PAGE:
Symptoms: - Clinical symptoms produced by vertebral AVF/AVMs are related to the flow rate of the shunt, the chronicity of the lesion and the venous drainage pattern. Vertebral AVF/AVMs are frequently asymptomatic and discovered incidentally as a bruit in the cervical region. Tinnitus, a common symptom, caused by turbulent flow and probably relates to ascending venous drainage to the jugular foramen. Serious neurologic symptoms are uncommon. Brain stem signs (eg, vertigo, vertebrobasilar insufficiency) arc probably due to arterial steal. Spinal cord dysfunction can be the result of direct cord compression by dilated, pulsatile veins or of spinal cord ischemia due to arterial steal or venous hypertension. Intradural venous drainage of the fistula causes increased pressure in and engorgement of the pial veins of the spinal cord; the increased pressure is transmitted to the intrinsic veins of the cord, reducing the intramedullary arteriovenous pressure gradient. This in turn leads to decreased tissue perfusion and hypoxia of the cord. Additional consequences of chronic venous hypertension indude cord edema, disruption of the blood-cord barrier, and progressive myelopathy. The dilated epidural draining veins of a vertebral AVF can cause cervical radiculopathy by compressing the exiting cervical nerve roots. Traumatic vertebral AVF/AVMs can manifest as massive hemorrhage, expanding hematoma, pseudoaneurysm, or airway obstruction. 
-Conventional angiography is the definitive radiological examination for vertebral AVM, the diagnosis can usually be made noninvasively with MR imaging and MR angiography. Abnormalities that can be identified with these modalities include markedly enlarged epidural or paraspinal veins, enlarged extra spinal or vertebral arteries proximal to the fistula, and spinal cord or nerve root compression. Spinal cord edema may be seen if venous hypertension is present in the coronal venous plexus and medullary veins.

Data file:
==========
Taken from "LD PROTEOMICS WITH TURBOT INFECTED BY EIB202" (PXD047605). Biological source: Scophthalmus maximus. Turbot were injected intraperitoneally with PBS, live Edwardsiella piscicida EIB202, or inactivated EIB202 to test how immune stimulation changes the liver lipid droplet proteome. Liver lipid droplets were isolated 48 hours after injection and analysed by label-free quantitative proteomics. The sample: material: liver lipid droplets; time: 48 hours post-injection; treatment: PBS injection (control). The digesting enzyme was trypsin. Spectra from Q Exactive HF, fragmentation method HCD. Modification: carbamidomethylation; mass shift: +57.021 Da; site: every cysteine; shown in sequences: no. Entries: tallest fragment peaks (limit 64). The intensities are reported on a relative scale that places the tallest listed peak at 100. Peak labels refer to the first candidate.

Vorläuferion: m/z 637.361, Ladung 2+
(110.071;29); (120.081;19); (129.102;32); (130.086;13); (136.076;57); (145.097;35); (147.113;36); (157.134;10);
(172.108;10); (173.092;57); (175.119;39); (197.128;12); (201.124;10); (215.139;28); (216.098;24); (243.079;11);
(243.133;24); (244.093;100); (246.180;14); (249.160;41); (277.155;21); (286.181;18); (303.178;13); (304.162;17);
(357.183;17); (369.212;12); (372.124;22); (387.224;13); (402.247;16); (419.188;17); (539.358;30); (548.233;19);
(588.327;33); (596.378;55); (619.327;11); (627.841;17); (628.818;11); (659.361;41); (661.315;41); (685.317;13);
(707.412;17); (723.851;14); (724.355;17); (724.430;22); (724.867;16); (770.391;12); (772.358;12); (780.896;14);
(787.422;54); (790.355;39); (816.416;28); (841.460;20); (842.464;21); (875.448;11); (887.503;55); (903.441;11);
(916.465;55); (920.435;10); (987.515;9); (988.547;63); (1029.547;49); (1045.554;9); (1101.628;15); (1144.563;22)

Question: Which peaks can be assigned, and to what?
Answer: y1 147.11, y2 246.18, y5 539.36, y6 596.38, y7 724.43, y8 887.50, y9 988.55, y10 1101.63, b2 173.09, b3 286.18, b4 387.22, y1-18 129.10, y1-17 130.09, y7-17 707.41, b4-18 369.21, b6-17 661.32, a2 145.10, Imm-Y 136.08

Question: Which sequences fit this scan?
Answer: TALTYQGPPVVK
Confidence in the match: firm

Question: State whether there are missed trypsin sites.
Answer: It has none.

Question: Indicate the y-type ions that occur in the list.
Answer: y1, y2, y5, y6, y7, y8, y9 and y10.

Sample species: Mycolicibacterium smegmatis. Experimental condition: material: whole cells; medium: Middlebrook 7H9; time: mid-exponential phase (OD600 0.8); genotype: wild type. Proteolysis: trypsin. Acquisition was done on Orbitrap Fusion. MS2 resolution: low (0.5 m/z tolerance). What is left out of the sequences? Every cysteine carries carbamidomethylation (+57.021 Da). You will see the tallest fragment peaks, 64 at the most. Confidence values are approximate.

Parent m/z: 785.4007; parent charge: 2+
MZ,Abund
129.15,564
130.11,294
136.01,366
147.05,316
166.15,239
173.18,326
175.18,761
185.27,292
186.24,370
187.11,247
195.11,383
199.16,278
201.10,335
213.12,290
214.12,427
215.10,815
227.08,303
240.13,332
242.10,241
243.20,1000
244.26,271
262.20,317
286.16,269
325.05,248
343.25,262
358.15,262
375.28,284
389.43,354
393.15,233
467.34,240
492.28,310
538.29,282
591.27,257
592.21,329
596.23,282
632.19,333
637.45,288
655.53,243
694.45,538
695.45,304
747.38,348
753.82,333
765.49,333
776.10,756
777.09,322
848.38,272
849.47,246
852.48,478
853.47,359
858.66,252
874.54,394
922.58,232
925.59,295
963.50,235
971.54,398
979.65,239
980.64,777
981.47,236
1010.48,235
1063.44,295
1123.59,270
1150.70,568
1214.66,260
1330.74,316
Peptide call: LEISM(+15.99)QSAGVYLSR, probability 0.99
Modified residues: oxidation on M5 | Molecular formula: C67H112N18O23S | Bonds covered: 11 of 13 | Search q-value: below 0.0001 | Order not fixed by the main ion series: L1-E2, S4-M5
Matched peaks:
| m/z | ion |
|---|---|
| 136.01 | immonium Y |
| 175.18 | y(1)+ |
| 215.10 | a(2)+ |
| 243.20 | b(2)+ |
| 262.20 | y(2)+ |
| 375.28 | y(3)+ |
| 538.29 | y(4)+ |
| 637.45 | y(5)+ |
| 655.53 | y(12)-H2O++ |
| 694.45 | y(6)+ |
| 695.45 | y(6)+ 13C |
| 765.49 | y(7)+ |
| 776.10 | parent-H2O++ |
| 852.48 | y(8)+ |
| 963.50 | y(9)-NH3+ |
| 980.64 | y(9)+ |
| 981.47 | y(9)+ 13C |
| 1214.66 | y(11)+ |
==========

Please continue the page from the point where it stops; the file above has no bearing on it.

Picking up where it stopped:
-Color Doppler Ultrasonography reflects hemodynamic state of the AVM. In an AVM, the diastolic flow velocity is increased because of the depression of peripheral vascular resistance; waveform with a low pulsatility index is produced. The draining vein show increased flow velocity and pulsatile waveform. 
-MR Angiography is the imaging of choice nowadays. The mainstay of MRA has been time of flight or phased contrast angiography. There are two forms of time of flight: two dimensional (2D TOF) and three dimensional (3D TOF). 2D TOF is most commonly used for carotid neck imaging due to its superior flow-related enhancement. TOF imaging is acquired in a much shorter time than PC imaging, allowing more time for acquisitions and better resolution. PC imaging can have better background suppression, allowing better depiction of slower flow and smaller vessels. The images are acquired without a breath hold and with manual injection of contrast. The 3D images obtained during the arterial phase of the bolus passage are identified by means of visual inspection and the data set subtracted from the pre-contrast data set after the background signal of fat is eliminated. MIP images are then generated. Timing from the start of the acquisition to the arrival of the contrast bolus is critical in contrast MRA. It can be acquired using a timing bolus or alternatively using an automated bolus detection and scan-triggering scheme such as SMARTPREP (GE Medical Systems, Milwaukee, WI, USA). 
Differential Diagnosis: - Vertebral AVF/AVM should be distinguished from other vascular malformations of the spinal cord such as spinal Dural AVM, spinal cord arteriovenous malformation, spinal cord (perimedullary) AVM, and cavernous malformation. In particular, vertebral AVF/AVM can be readily distinguished from the more common spinal Dural AVM, which is characterized by a thoracolumbar location and dilated intradural veins. Cervical Dural AVF is rare. 
Treatment: - Endovascular treatment of vertebral AVM is the simplest and most reliable method of occlusion. This is accomplished with detachable balloons, although coils, particles, liquid adhesives, and autologous clot have also been used.
Complications of endovascular treatment include ischemic events (eg, spasm, dissection, emboli) and reactions to contrast material. Neurological complications may also arise after abrupt closure of a long-standing fistula; this is due to reestablishment of normal arterial flow to a region that is chronically ischemic and unable to regulate cerebral blood flow (normal perfusion pressure breakthrough).